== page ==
Thursday, July 10, 2008

How to talk gently about lies

I have been ruminating about Alex’s comment that the report of disputations among the Taliban is a fake, possibly a CIA plant [see July 2, 2008]. He claims to be able to discern it; apparently, I am not.

The world of “news” is so filled with lies that we all have a hard time sorting them out. The truth seems ever more elusive, the more we understand that so many of those who hawk information have reasons for presenting it in a certain way. We are becoming inured to lies. We are even inventing courteous ways of saying that we are being lied to, perhaps to avoid being so blunt. The newest way, at least that I have noticed, appears in today’s New York Times. Here is Senator Byron L. Dorgan, Democrat of North Dakota, talking about Maj. Gen. Jerome Johnson, former commander of the Army Sustainment Command: “I believe General Johnson presented evidence that deceived Congress,” Mr. Dorgan said in an interview. But the neatest way he put it is further down in the article: Dorgan says of Johnson’s report, that it was “a display of negligent disregard for facts that were known to the Pentagon.” “Negligent disregard for facts that were known”: a pretty good definition of “lying”.

But there are other ways to misrepresent the truth. The way that Fox News represents Michelle Obama is to run several minutes of talk about her in which she says scarcely anything except the few words that they find offensive. Given this kind of treatment, how would anyone get across anything they want to say? That kind of treatment indicates again that the “news” is crafted for an audience by social elements that have reasons, interests, in persuading others to see things they way they see it. It becomes all the most critical, then, for us to know what the interests are of those who describe situations. Politics is the contest over how to define the public situation. That makes news agencies political vehicles. Again, we need to know who owns the news companies and what their interests are. We know quite a bit about Fox: it would be nice if they would seek a better reputation; but then Bill O’Reilly is just too valuable.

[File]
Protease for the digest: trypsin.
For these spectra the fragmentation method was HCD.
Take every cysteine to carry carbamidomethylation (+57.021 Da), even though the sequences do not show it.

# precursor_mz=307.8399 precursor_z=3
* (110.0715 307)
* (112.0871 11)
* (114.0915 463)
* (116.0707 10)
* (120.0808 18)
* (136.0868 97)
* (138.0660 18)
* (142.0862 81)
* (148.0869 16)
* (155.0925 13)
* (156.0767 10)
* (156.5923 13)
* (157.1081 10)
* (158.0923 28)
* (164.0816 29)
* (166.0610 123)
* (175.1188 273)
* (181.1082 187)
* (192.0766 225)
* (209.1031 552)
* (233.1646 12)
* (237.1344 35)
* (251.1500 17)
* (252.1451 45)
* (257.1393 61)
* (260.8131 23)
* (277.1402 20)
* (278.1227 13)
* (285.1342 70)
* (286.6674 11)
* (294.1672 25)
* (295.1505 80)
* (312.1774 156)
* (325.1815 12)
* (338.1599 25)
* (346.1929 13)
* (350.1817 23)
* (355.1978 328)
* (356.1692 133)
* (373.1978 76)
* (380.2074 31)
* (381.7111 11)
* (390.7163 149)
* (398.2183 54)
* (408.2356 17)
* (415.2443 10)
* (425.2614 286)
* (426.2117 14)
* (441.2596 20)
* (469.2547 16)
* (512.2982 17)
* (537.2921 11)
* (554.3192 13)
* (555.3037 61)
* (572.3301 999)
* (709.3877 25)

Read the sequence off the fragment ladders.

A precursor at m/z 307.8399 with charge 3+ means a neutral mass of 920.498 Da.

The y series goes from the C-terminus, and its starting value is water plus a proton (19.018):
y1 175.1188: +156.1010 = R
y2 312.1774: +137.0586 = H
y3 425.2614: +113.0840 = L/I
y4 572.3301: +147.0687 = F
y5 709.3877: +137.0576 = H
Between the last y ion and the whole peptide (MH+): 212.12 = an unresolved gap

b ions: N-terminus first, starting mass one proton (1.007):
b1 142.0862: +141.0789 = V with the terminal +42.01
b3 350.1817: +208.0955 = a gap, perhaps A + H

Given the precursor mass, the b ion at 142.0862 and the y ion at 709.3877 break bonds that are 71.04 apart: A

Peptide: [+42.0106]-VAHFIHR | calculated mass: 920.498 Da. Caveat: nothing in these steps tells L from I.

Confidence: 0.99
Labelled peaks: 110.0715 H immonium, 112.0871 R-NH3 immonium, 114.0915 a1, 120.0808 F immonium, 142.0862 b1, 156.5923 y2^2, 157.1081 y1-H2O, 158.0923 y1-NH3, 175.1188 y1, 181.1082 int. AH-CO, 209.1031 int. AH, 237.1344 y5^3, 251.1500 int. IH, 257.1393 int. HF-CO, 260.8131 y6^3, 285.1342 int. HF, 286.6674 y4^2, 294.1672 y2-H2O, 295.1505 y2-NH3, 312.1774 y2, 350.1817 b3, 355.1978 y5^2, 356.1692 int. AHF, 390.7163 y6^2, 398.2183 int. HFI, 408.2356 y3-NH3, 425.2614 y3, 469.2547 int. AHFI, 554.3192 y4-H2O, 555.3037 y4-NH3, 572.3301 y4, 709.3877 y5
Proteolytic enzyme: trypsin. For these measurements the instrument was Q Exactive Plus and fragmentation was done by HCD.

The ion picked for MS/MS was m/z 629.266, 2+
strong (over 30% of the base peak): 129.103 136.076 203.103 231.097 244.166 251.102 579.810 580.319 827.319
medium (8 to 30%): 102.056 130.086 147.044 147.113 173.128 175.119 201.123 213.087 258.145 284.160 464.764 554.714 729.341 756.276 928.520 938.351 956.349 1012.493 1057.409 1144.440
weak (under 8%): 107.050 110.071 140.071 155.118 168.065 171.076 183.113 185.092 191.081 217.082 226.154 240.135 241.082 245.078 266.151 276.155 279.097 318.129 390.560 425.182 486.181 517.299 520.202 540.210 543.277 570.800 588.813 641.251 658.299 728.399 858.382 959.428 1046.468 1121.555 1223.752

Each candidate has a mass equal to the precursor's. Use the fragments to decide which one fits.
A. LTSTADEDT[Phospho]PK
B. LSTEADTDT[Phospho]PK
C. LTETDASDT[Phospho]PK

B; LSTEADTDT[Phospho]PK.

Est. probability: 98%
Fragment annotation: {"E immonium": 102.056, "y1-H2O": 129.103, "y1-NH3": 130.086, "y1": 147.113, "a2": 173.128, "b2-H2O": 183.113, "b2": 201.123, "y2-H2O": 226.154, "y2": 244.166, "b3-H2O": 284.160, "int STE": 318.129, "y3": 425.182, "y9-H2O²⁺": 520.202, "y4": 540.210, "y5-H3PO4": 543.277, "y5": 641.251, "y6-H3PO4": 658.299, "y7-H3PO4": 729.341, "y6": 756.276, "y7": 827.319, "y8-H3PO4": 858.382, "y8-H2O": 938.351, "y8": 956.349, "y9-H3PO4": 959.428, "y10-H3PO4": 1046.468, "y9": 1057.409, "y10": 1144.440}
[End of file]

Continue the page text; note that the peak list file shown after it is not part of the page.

Somewhere I saw that the Swift Boat Veterans for Truth announced that they would be taking on Obama. This is a group whose credentials were dubious when they claimed to represent the real combat experience of John Kerry, and they have even worse credentials for saying anything in particular about Barak Obama. That they announced their plans to go after him reveals in fact what they are: professional character assassinators whose connection with “truth” is and has always been a charade. They have been pretty quiet, though, since both Obama and McCain have appeared to quash the “527 organizations” this time around. In fact, their website now says that as of May 31, 2008, they have “formally disbanded and ceased all operations”. Is it possible their claim to be working on an attack against Obama was an offer to serve the high-rolling elite who funded their activities the last time? These days the super-rich are not dumping so much money into the Republican cause this time around; could it be that the Swift Boaters didn’t get any offers worth their trouble this time? What with the cost of gas these days and the vanished funding from the super-rich, it hardly pays anymore to be in the business of character assassination.

5 comments:

Jeff said...

Please Professor, try not to look so bias yourself. Maybe Fox News is a right leaning news organization. We need the balance. The media in-general is so overwhelming left leaning it's pathetic. You appear to be the typical left leaning educator that infects our higher learning institutions. I had professors like you. They were all well meaning...I guess. But once I left the sanitized class room and got into the practical world I found their ideologies somewhat juvenile. You need to read some Thucydides professor.